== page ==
Saturday, September 17, 2005
Our eager-beaver reporters and our TV channels, always ready to reduce human misery to a rat race for "exclusives" and "breaking news", met their match as they reported the exchange of prisoners that took place on the Wagah border.
Here were humble people, fishermen and farmers’ kin on both sides of the border, who had unwittingly wandered into the enemy territory and paid for it by languishing in jails for years, with no hope whatsoever. There were two Pakistani prisoners who got their reprieve although they were deaf and dumb and heaven knows what agonies they had suffered in jail. One Indian family, waiting for their mother, were told by fellow prisoners in Pakistan that she was now insane.
As hope mingled with despair, reporters simply had to report facts, without any trimmings and ask simple questions of those who made it and record the anguish of those families whose hopes vanished as their loved ones did not return.
The terrible tragedy, in terms of suffering of the innocent victims of India-Pakistan hostility down the years, was brought home in all its starkness on the border. And, mercifully, both reporters and channels did not go over the top. In fact, the much-abused terms "exclusive" and "breaking news" were hardly visible.
To change the subject completely, there is a whole class of viewers, your columnist included, who are passionately in love with cars to the extent that they can act crazy. When 80 plus, I took part in a women’s car rally confined to Delhi and actually won a prize. And my first brush with greatness was when my professor father, the first owner-driver of a car in Assam (the burra sahibs had chauffeurs) took me, his one-month-old daughter, for a drive despite protests from my mother and grandmother and had a mild collision with a car just outside the gate. In the other car was Mahatma Gandhi who, on being told that there was a newborn in the other car and after making sure that no one was hurt, gave me his blessings. So cars run in my blood, as it were.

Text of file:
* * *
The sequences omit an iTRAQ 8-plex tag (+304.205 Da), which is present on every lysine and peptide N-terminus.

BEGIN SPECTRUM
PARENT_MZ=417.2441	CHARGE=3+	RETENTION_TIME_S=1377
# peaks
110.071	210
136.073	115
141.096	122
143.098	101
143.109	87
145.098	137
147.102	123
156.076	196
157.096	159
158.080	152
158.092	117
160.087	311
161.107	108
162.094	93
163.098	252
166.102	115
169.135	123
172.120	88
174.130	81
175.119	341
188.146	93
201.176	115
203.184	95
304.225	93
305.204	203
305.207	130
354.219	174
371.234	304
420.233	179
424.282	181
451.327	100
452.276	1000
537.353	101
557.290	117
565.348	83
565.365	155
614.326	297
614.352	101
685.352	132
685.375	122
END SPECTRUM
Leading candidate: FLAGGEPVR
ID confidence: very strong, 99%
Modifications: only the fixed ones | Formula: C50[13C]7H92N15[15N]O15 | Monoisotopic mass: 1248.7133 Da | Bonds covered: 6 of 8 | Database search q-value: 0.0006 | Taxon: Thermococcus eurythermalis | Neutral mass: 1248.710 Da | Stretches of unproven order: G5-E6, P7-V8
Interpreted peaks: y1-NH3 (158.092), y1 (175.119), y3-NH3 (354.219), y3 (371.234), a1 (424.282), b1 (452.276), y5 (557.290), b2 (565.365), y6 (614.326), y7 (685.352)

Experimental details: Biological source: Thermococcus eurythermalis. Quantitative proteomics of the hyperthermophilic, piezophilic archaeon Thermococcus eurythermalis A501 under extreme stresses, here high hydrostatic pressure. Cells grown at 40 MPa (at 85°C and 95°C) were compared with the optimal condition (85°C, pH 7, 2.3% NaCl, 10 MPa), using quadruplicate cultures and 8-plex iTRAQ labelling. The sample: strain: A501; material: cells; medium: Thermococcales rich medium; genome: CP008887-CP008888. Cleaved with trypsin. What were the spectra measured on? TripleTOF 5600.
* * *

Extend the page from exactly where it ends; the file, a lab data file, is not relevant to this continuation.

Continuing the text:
Down the years, cars and two-wheelers have figured in very well-made TV programmes, the pioneers in India being the Alva brothers. They have set high standards in a BBC programme, shot in India on cars and two-wheelers going to dizzy heights as well as burning deserts. That women drivers were also given pride of place set a trend which has been followed by all. Now most channels have competitive programmes in Hindi as well as English and provide good guides, especially to buyers of vehicles.
Vishnu Som of NDTV has an amazingly wide range of interests. Sometimes in Afghanistan, sometimes in Siachen and now doing a series on the Great Battles of World War 11 where Indian soldiers covered themselves with glory. In between reading the news with great aplomb last week, he visited the Ferrari factory in Italy and took us for test rides on two of Ferrari’s bestsellers, the F430 sports, a dream car if ever there was one, and the 612 Scaglietti.
I am sure my colleagues, motoring buffs Veerech Malik and Kishie Singh, would love to test drive them too. And I would have loved to sit in the back seat enjoying it all, but I doubt if the sports coupe has a back seat. I repeat that car and two-wheeler programmes on most channels, including the BBC’s England One, give great pleasure to car and two-wheeler buffs all over India, especially the young (and the young at heart like yours truly) and may they keep up their good, exciting standards.
The Ashes and their exciting finish did not take precedence over the human interest at Wagah, but one was surprised as to how the most unlikely people kept glued to their sets, as they were, over the classic US Open tennis final between 35-year-old Agassi and his junior by many years, Roger Federer. Each was gracious about the other at the end, although Agassi’s little son and baby daughter stole the show on TV. This, again, is real human interest and needs no embroidery. Eager-beaver reporters in search of "exclusives" and "breaking news", please note.